The Paris climate treaty is not a one shot deal that will radically stop climate change for the Asia Pacific.
Since its founding in 1967, the Association of Southeast Asian Nations (ASEAN) has evolved into a regional force that is slowly changing the landscape of global politics.
Five decades on, with changing geopolitics, hegemonic shifts and evolving dynamism in the region, ASEAN faces a daunting task as it gears up for a regional economic integration plan amid uncertainty in light of climate change.
With a region dependent on agriculture for food security and livelihoods, ASEAN needs to step up its fight against climate change. The Paris climate deal, which was forged during the 21st Conference of the Parties (COP21) of the United Nations Framework Convention on Climate Change (UNFCCC), means a lot for ASEAN as it prepares its economic integration outlook for the region.
A report by the Oxfam GROW East Asia campaign argues that “climate change is undermining the viability of agriculture in the region and putting many small-scale farmers’ and fisherfolk’ livelihoods at risk.”
Data from the International Rice Research Institute (IRRI) reveals that rice yields drop as much as 10% for every 1% rise in temperature—an alarming fact for a region that counts rice as the staple food.
The Task Ahead
The Paris climate deal provides the right step for ASEAN member countries to make the right move on climate change mitigation and adaptation. It is considered as the first global agreement that has recognized the word “climate justice.” This sounds like a good start for ASEAN members who bear little historical responsibility to carbon emissions yet suffer climate change impacts the most.
The regional bloc has also recognized 1.5 degrees Celsius as a goal in subsequent years in lowering global carbon emissions. This will, hopefully, end the dependence on fossil fuels to reduce greenhouse gases emissions and transition to 100% renewable energy by 2050.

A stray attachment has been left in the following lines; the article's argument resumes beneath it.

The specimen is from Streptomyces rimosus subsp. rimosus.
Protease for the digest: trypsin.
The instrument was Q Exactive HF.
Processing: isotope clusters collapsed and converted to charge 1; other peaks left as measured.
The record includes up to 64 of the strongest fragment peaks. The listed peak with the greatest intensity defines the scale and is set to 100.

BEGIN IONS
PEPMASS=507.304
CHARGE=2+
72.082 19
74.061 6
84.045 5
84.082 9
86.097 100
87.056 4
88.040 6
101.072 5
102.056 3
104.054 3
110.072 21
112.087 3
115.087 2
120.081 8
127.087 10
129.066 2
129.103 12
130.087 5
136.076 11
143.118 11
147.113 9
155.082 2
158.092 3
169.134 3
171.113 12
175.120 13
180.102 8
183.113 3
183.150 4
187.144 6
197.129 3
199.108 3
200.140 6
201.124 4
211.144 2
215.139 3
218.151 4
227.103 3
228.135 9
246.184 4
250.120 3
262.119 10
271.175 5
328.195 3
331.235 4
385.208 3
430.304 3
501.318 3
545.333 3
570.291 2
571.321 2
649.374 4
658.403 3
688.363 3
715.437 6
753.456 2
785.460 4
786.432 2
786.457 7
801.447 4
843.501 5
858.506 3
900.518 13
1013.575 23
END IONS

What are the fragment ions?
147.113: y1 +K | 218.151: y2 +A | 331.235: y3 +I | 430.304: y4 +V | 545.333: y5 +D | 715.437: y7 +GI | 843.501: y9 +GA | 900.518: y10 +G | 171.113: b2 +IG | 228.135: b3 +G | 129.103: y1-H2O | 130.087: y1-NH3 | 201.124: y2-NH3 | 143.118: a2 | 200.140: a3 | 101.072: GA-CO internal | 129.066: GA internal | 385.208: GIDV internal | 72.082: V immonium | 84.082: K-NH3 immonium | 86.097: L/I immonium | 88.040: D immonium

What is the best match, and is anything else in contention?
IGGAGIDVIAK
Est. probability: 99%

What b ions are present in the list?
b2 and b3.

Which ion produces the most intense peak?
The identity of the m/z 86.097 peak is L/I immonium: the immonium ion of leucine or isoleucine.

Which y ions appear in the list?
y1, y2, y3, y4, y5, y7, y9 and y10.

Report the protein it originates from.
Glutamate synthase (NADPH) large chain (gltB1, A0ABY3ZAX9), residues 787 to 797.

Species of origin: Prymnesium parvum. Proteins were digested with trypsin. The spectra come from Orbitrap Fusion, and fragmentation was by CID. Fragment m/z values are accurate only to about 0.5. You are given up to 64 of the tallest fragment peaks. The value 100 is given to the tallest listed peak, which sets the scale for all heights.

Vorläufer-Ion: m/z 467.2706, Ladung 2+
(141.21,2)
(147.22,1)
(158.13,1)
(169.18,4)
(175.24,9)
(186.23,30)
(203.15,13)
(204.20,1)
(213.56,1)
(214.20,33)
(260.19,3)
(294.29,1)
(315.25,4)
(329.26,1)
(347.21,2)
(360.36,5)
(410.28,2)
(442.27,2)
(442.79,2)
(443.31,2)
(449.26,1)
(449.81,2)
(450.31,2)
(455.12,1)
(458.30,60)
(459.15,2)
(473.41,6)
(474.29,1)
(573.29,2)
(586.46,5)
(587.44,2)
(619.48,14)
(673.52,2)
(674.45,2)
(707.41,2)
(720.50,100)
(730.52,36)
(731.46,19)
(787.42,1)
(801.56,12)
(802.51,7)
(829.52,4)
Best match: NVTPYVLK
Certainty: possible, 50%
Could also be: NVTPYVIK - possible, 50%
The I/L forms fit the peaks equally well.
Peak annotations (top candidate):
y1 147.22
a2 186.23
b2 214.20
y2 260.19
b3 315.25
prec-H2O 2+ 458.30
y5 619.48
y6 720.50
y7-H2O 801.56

Individually, ASEAN member states must readily implement their intended nationally determined contributions (INDCs). These national climate action plans will complement the Paris climate deal if implemented properly through participation and inclusion of the rights of the most vulnerable, and by transparency and accountability in climate finance and adaptation funds expenditure.
As a regional cooperation bloc, ASEAN must ensure that its economic community-building is geared toward low-carbon development anchored on sustainability and inclusive growth. It can start by ensuring that regional policies in public and private investments in agriculture and energy do not threaten food security—and that they improve resilience against climate-related disasters, and respect asset reform policies and the rights of small food producers.
In terms of climate change mitigation, ASEAN needs to harmonize existing policies on coal, and level the playing field where renewable energies can compete with other sources of energy. Furthermore, the 2015 economic integration must be clear on charting a low-carbon development plan for the region.
ASEAN leaders must also ensure that policies will be in place to shift the funding support from industrial agriculture to sustainable agricultural practices promoting agro-ecology and sustainable ecosystems. They must encourage the allocation of sufficient financial resources for community-driven climate change adaptation practices, while working with communities and peoples’ organizations on knowledge-sharing and learning best practices.
The Paris climate treaty is not a one shot deal that will radically stop climate change for ASEAN member countries—most of which are vulnerable and have low adaptive capacity. However, these individual and collective efforts will serve as a springboard toward achieving resilience of the ASEAN region against worsening impacts of climate change.
The views expressed in this article are the author’s own and do not necessarily reflect Fair Observer’s editorial policy.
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